Author Andrew R. “Bob” Black did a bit of preliminary research on the steps of the Boston Public Library before embarking upon his new book “Buried Dreams: The Hoosac Tunnel and the Demise of the Railroad Age” (Louisiana State University Press, 2020).
He had been researching another topic when “this Hoosac Tunnel kept popping up. It was a political football,” he recalled during a telephone interview last week.
To gauge current knowledge of the tunnel, he asked library patrons if they had heard of the tunnel. In 100 interviews, only two of them had, which he found “extraordinary.” And so Black found the topic for his book — a great 19th century engineering project that few know about but that Black believes should be celebrated.
In 2016 Black, who lives in Chatham, published “John Pendleton Kennedy: Early American Novelist, Whig Statesman & Ardent Nationalist.” Black earned a Ph.D. at Boston University after retiring from a career in international business.
The Hoosac Tunnel is a 4.75-mile railroad tunnel still in use today. Its eastern portal is in the town of Florida, and its western portal in North Adams.
The tunnel’s story begins with Massachusetts’s unfortunate geography. A “ship catcher”— Cape Cod — stuck out on the eastern side, the Berkshires formed an “impregnable wall” on the western side, and in between was a whole lot of poor, rocky soil.
In the 19th century, as the riches of the west were explored, railroad owner Alvah Crocker had the idea that if a train tunnel could be cut through Mount Hoosac in the Berkshires, “the wealth would come pouring through to Boston,” Black said during a telephone interview last week. “Buried Dreams” tells the story of the nearly quarter century effort to carve and blast out that tunnel before, during and after the Civil War.
In 1848 Crocker, known as the “father of the Hoosac Tunnel,” and a partner petitioned the state legislature for a charter to run their trains to the Hudson River through Hoosac Mountain “to access the cornucopia of riches pouring out of the Great West.”
Bolstering what seemed like a crazy idea was Edward Hitchcock, the president of Amherst College. Hitchcock was also the influential state geologist who said Hoosac Mountain would be “easy for drilling.”
Hitchcock’s “pronouncements were made with too much assurance,” Black says. “He was wrong on just about every count.” But this was a period when people believed that humans could bend nature to their will, and the tunnel project was approved.
One of the most fascinating stories of the tunnel is the engineering feat itself. Here, tri-nitroglycerine was first used to blast rock, as were electrically-lighted fuses. The primitive hoist bucket that sent men down the central shaft was eventually replaced with an Otis elevator.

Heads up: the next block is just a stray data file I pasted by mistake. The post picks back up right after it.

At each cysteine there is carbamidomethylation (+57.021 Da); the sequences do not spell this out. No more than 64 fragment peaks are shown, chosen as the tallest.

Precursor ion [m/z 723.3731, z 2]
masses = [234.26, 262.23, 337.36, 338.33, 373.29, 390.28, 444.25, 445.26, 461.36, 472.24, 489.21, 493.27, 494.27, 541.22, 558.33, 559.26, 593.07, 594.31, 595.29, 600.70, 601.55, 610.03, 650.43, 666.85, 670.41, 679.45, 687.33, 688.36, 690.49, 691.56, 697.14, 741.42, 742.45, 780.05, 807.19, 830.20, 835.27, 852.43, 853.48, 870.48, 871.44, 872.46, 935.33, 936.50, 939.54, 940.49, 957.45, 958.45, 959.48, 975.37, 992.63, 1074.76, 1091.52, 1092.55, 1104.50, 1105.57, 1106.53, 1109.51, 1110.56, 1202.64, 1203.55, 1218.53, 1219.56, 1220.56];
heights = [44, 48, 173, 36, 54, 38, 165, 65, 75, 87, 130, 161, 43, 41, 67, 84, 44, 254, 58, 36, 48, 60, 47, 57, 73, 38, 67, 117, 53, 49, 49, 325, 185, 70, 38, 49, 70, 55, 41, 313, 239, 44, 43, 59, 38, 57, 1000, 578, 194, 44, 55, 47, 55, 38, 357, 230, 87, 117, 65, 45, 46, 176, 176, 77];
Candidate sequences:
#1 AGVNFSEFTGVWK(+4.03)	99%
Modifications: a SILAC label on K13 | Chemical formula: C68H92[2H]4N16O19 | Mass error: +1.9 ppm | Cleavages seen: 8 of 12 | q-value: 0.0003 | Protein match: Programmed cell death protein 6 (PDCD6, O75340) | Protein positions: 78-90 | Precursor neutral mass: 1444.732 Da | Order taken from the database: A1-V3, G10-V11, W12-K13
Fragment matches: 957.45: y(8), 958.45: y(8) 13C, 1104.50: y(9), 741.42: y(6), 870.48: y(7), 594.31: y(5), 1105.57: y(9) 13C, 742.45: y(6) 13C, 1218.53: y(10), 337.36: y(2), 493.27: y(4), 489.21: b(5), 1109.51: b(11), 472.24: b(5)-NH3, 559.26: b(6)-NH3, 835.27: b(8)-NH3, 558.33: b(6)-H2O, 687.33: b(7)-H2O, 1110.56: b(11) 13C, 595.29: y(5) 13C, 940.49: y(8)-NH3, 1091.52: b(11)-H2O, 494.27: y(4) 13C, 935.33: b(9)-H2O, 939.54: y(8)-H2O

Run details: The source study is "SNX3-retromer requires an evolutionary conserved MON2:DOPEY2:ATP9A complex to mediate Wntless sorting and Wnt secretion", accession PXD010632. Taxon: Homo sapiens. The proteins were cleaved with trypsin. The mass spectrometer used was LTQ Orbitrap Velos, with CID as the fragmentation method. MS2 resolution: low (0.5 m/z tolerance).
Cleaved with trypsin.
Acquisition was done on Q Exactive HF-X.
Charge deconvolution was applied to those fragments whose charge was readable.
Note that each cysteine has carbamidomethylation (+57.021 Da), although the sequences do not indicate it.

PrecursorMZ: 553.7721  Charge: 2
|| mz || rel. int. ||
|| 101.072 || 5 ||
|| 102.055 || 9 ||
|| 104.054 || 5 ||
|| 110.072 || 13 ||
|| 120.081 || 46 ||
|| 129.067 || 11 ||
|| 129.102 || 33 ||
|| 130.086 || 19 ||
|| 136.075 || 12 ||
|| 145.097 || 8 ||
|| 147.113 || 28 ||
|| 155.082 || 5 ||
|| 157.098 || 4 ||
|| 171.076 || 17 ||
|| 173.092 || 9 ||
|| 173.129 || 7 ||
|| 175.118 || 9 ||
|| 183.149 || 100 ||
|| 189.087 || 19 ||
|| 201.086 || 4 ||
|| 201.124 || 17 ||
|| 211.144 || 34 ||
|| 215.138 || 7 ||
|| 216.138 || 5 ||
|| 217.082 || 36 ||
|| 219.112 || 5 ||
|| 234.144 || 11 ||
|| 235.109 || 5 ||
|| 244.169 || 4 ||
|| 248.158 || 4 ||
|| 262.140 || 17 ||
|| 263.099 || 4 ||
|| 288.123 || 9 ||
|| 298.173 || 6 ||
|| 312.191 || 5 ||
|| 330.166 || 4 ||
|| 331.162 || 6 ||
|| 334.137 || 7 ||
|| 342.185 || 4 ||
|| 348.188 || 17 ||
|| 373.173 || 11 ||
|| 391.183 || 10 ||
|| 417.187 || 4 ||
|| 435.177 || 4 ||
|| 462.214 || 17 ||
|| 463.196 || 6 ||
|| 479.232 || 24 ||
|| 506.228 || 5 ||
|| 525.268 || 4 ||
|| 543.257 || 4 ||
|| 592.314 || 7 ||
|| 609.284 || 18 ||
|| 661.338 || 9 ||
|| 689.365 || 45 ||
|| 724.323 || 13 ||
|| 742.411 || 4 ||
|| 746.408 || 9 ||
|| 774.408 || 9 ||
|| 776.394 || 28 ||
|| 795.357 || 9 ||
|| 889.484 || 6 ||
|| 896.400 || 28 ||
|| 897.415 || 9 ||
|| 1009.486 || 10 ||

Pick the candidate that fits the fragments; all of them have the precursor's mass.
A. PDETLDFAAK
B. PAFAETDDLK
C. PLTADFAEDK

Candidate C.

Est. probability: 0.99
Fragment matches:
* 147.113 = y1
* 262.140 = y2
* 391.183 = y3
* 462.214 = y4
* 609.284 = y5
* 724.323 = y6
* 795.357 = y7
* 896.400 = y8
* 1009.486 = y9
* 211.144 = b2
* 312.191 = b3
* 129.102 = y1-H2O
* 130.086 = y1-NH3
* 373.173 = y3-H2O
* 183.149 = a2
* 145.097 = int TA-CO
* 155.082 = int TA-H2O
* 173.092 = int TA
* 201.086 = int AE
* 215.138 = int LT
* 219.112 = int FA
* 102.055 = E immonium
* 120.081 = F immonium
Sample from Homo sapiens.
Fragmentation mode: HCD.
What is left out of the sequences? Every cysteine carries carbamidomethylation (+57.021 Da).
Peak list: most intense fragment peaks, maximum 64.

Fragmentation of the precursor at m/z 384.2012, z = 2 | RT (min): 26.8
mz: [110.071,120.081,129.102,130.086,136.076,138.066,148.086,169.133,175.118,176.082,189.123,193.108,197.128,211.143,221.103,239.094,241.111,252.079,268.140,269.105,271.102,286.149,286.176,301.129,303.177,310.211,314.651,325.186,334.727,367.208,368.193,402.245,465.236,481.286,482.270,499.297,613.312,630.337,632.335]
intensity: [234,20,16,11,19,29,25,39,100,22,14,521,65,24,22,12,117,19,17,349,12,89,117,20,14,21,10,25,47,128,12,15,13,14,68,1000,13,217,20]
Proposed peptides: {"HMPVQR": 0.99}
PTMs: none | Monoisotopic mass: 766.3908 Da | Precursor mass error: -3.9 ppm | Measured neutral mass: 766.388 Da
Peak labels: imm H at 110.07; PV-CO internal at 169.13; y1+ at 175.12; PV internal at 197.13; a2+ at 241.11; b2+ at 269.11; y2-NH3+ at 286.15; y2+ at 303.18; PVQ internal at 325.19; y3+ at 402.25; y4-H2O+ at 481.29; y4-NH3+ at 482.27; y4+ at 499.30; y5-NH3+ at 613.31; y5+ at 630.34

“The passion for these kinds of processes led the technical ability to do them by a decade or two,” Black says. “The technology for mining simply wasn’t there.”
During the nearly 25 years that it took to build the tunnel, many interesting entrepreneurs and engineers come and go in Black’s tale. Just as interesting are the many tunnel workers from Ireland who spoke only Gaelic. In the beginning, the men lived in primitive shacks and existed at times on apples stolen from local orchards as their pay was irregular. “All tunnel workers came from desperate circumstances elsewhere,” Black writes. “No one came to work at the tunnel if they didn’t have to.” Working conditions were so harsh that at least 135 men died at the site with an additional 60 maimed in explosions, falling rock, falls and even a flood. Measles broke out in their living quarters. In 1867, 13 miners were killed when the central shaft, dug down through the mountain to a depth comparable to the height of the Empire State Building, blew up.
“I was really trying to build empathy for the miners,” Black says. He’d like to see a statue commemorating the group erected near the tunnel.
By the summer of 1869, men were toiling 24 hours a day in eight-hour shifts. They bore into the two sides of the mountain at a rate of 160 feet per month. The final blast came on Thanksgiving Day 1873 when 600 people gathered to witness the connecting of the eastern and western excavations. “The Hoosac Mountain had been breached.” Fourteen months later, the first train ran through the tunnel.
The total cost of the project was $28,856,396, far exceeding early estimates. Unfortunately, 1873 was a period of an economic depression and there was no money or will to build the infrastructure needed to transport grain and other materials from the Hudson in Troy, N.Y. to Boston. The great money of the west never flowed through the tunnel.
An interesting footnote to the story comes with tunnel engineer Thomas Doane, born in Orleans in 1821. One of the men who advanced mining technology, he is an ancestor of Tommy Doane of Chatham. The elder Doane is buried in Orleans.
Black will sign copies of “Buried Dreams” at Yellow Umbrella Books in Chatham on Sunday, Oct. 11 from 1 to 3 p.m. For more information call the store at 508-945-0144.